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Demand for integration triggers consolidation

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The changing nature of research resources and the demands of its users are having a knock-on effect on the companies that help libraries to manage this information. Siân Harris discovers OCLC PICA's perspective on the library-management sector

European library-management company OCLC PICA had a busy year in 2005. In June it acquired the German Siemens-spin-out Sisis Information Systems, a provider of library-management systems and portal software that is mainly active in Germany, Switzerland and the Netherlands. This was followed, in November, by the purchase of the UK-based Fretwell-Downing Informatics Group (FDI), which gives OCLC PICA representation in the Netherlands, the UK and the US - three important countries in STM publishing. The two acquisitions bring the total number of staff at OCLC PICA to 240, a significantly larger company than the 70 members of staff that were employed by FDI alone.


'Universities expect all the products that they use to integrate with their infrastructure' Rein van Charldorp

The purchases, the company said, will 'extend [OCLI PICA's] system development resources, product technology and services'. But the decisions to buy Sisis and FDI go deeper than simply a desire to make a bigger company. OCLI PICA, like others in this sector, has recognised that the move from print to electronic delivery is having dramatic effects on what library customers expect from their libraries. What is more, these expectations are continually changing.

Libraries are changing

'In the past, both librarians and library-management systems were collection-focused but now they are more patron-focused,' said Robin Murray, FDI's managing director. 'People regarded libraries as the end-point but now they are seen as the means to an end.' One example of this, which took FDI rather by surprise, was the success of a portlet that the company developed. 'It allows a collection to be searched from any website and has generated huge amounts of interest,' he said.

'The library is clearly changing its role,' agreed Rein van Charldorp, managing director of the Netherlands-based OCLC PICA. 'Previously, librarians needed to get as much into the library as possible. Now they want to get as much out to users as possible. Librarians are also becoming involved in e-learning, setting up electronic repositories and the publication process. They are involved in publishing the results of the university.'

These changing demands are having a knock-on effect on the library management systems that librarians use to manage the resources they offer. 'It is clear that technology is changing very fast and customers expect this. They want things to be better, faster and cheaper. It is a substantial challenge and there is a need for us to invest,' van Charldorp observed. In particular, he sees a move away from proprietary software towards integration of all resources throughout universities within the same infrastructure. 'They expect the products that they use to integrate with their infrastructure,' he explained. 'Only by enlarging the scale of our operations can we make the resource investments needed to stay ahead in the market.'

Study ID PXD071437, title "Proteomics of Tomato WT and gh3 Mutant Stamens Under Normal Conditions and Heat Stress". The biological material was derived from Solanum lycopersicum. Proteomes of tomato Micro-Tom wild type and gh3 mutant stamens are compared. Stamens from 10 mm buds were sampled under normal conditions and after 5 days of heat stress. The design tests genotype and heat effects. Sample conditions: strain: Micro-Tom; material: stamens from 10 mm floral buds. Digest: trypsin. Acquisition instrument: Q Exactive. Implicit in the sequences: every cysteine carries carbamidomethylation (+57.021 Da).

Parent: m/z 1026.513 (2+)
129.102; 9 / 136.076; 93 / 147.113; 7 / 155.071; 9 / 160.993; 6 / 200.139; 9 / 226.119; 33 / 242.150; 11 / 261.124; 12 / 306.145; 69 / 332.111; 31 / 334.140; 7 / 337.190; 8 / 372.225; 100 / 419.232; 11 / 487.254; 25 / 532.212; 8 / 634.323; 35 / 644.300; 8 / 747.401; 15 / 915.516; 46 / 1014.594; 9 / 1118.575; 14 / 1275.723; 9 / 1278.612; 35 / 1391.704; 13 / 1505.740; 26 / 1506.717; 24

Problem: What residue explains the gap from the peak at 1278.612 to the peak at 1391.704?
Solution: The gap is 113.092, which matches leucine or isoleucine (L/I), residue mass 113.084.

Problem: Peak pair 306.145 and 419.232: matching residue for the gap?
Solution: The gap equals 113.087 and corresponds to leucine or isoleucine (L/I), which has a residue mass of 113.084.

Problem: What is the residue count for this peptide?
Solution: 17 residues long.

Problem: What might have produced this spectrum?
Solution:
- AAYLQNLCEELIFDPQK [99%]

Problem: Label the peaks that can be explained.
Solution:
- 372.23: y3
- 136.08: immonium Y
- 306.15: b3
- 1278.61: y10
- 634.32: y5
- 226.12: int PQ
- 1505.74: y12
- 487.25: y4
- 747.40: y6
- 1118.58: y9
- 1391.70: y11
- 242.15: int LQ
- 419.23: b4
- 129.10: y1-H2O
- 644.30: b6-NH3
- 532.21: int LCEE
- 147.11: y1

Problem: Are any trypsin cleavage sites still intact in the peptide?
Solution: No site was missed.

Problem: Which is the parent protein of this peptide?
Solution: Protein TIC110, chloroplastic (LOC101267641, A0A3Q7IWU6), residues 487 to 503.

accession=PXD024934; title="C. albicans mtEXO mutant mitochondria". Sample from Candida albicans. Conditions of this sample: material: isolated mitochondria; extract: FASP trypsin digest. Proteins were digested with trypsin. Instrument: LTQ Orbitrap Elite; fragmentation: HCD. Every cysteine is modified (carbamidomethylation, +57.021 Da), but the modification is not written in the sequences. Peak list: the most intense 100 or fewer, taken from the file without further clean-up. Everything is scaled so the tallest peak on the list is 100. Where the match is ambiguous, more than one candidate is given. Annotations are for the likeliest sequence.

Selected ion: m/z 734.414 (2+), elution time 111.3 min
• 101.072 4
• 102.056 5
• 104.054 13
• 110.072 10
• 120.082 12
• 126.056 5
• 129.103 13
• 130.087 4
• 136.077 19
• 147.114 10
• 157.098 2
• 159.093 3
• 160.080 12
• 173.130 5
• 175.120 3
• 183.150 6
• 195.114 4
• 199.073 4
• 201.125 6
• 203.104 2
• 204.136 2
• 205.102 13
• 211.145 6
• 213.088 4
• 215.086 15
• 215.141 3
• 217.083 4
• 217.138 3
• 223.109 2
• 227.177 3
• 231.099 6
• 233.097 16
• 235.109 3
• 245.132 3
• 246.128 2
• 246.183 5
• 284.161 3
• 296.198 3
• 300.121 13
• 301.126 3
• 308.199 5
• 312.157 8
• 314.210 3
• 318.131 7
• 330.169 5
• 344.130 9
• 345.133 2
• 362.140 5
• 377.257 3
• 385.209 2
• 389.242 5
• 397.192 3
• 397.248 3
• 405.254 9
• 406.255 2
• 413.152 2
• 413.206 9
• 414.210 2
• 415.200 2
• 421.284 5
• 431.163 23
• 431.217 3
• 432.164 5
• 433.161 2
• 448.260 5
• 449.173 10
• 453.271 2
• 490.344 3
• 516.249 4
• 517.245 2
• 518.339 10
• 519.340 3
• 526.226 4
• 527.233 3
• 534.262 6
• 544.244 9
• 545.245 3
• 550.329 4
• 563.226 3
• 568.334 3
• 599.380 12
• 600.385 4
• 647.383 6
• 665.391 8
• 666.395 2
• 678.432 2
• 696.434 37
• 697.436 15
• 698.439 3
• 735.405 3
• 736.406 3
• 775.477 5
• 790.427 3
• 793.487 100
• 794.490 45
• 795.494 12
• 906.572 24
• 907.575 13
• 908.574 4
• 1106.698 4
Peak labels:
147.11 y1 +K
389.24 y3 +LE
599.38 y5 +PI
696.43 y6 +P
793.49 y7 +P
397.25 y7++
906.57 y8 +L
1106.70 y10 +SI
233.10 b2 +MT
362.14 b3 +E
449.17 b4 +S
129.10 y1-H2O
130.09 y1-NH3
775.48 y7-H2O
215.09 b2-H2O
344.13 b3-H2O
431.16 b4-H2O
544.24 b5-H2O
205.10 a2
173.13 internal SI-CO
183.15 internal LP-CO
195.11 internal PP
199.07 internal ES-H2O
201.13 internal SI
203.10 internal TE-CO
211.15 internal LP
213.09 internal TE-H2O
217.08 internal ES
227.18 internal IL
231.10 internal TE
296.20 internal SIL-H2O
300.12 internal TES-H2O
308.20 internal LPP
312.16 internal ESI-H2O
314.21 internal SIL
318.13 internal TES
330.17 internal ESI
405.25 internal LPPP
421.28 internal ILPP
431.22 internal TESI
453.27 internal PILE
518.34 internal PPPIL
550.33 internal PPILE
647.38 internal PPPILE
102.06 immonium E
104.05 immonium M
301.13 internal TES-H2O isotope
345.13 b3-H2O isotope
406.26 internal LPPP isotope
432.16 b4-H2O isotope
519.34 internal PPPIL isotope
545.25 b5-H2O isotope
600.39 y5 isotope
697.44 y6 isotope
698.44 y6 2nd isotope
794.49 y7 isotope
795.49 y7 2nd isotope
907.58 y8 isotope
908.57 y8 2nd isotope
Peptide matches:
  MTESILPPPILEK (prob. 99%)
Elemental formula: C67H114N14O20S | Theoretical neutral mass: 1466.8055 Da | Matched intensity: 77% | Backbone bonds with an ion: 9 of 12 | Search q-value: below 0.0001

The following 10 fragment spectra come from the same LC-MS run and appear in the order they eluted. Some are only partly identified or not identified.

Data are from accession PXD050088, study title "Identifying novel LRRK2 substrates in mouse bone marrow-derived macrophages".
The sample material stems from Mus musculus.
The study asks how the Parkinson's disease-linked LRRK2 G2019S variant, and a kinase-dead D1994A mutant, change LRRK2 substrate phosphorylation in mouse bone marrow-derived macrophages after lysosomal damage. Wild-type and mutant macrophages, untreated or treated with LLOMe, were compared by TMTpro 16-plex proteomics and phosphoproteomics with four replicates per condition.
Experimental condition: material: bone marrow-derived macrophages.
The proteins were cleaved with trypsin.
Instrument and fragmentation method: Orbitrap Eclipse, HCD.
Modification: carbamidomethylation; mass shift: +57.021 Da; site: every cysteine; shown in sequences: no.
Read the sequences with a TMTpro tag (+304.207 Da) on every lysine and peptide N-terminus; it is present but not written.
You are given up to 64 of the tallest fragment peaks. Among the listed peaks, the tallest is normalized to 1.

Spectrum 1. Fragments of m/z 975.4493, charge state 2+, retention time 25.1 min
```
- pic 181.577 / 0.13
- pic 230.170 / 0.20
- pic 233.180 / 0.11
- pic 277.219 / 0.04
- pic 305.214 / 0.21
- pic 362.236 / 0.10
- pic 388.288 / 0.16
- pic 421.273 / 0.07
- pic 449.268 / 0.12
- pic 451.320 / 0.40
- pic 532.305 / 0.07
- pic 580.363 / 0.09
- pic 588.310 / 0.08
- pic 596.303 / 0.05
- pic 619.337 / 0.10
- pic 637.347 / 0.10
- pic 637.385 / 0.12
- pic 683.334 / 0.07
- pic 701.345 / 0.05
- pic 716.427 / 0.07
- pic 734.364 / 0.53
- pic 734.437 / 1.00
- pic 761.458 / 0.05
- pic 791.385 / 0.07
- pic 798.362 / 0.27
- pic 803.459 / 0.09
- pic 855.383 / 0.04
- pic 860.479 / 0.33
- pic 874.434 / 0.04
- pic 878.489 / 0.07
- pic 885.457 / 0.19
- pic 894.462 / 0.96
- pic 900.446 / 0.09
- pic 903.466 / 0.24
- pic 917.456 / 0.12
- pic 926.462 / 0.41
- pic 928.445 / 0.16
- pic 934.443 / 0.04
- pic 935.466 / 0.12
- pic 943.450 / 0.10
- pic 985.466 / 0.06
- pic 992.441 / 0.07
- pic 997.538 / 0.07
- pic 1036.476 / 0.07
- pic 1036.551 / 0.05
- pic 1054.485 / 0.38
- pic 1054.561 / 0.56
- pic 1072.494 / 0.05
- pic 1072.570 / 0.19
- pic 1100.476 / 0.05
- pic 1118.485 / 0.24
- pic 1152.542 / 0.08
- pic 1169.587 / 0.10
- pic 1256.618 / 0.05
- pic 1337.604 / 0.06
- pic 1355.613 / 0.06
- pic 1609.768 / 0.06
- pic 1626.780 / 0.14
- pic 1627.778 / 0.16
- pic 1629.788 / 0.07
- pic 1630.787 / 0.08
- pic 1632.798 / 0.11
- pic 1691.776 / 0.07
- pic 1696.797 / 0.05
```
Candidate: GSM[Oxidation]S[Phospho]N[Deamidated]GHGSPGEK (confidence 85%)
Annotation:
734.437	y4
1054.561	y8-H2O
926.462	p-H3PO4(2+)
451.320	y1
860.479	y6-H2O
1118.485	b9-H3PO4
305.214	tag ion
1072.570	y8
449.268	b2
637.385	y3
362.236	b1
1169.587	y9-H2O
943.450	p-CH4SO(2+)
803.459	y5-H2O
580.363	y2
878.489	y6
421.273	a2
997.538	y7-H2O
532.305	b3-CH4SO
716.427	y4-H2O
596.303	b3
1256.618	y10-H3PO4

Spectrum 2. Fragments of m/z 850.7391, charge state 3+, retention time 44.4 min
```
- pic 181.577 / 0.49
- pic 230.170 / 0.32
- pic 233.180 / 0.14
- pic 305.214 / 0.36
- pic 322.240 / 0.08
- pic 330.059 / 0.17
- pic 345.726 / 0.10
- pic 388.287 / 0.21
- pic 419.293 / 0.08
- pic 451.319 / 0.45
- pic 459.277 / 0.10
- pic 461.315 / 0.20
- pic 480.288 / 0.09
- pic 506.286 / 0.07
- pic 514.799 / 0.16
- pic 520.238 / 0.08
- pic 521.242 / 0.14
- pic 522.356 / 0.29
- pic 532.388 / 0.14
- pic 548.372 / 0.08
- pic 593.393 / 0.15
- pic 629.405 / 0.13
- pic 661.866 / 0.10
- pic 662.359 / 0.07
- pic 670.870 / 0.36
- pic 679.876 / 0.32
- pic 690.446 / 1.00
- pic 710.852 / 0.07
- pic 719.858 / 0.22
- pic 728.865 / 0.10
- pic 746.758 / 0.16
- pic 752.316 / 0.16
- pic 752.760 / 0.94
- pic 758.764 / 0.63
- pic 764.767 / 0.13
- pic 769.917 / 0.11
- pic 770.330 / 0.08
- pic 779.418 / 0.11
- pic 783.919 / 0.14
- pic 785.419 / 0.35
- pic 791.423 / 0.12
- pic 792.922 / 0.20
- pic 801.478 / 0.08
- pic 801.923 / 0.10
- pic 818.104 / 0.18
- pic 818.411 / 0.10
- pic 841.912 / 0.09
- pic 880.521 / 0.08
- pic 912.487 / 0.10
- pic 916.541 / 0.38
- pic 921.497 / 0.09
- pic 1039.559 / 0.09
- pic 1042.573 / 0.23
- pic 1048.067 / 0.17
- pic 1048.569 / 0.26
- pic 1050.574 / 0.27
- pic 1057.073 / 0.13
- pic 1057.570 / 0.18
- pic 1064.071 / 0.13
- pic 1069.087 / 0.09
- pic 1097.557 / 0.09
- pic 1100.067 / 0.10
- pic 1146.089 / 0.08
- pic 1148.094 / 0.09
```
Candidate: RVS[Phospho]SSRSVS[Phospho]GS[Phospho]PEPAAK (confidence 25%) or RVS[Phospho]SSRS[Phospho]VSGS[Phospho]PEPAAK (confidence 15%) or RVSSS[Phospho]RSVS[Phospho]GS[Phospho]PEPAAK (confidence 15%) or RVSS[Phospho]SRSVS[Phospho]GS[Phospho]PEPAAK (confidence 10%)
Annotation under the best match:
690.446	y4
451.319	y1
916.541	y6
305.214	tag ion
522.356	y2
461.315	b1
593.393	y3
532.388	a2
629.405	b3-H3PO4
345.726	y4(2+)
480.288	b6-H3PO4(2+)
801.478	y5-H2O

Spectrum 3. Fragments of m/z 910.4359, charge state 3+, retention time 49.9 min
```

OCLC PICA has retained both the Sisis and FDI names and says that it is committed to supporting existing product ranges. However, van Charldorp said that the companies will converge products. 'This will mean that we will have spare capacity to invest in new products,' he explained.

A challenge for all suppliers

This potential to invest is important. 'All the library-management suppliers are facing this issue,' he continued. 'They must either carry on with existing products or develop new ones. Either way, they need to invest.' For this reason, van Charldorp expects that there will be more consolidation in this sector. 'The library-management market is still very fragmented and there are thousands of companies,' he pointed out. 'There are a lot of small companies outside Europe that we have never heard of.'

So what will happen to all these companies? Some could merge with or be acquired by larger companies - at the same time as OCLC PICA was buying Sisis, for example, the two biggest library-management companies, Sirsi and Dynix, announced their merger - but there are other approaches. 'Some will go out of business. Some will specialise in certain products. Most of them will probably already be having discussions with potential partners,' predicted van Charldorp. 'There is also an increasing cross-licensing of products,' added FDI's Murray.

And the ever-present topic of Google could also influence library-management. 'Google in its way is a threat to everyone but we must work with it,' said van Charldorp, adding that US-based OCLC, which is one of OCLC PICA's parent companies, is working closely with Google.

With so much changing in this industry there could be reason to be nervous but van Charldorp is confident about the part that OCLC PICA will play. 'There is a need for further consolidation and acquisitions in the future,' he said. 'We have taken the first steps and hope to continue.'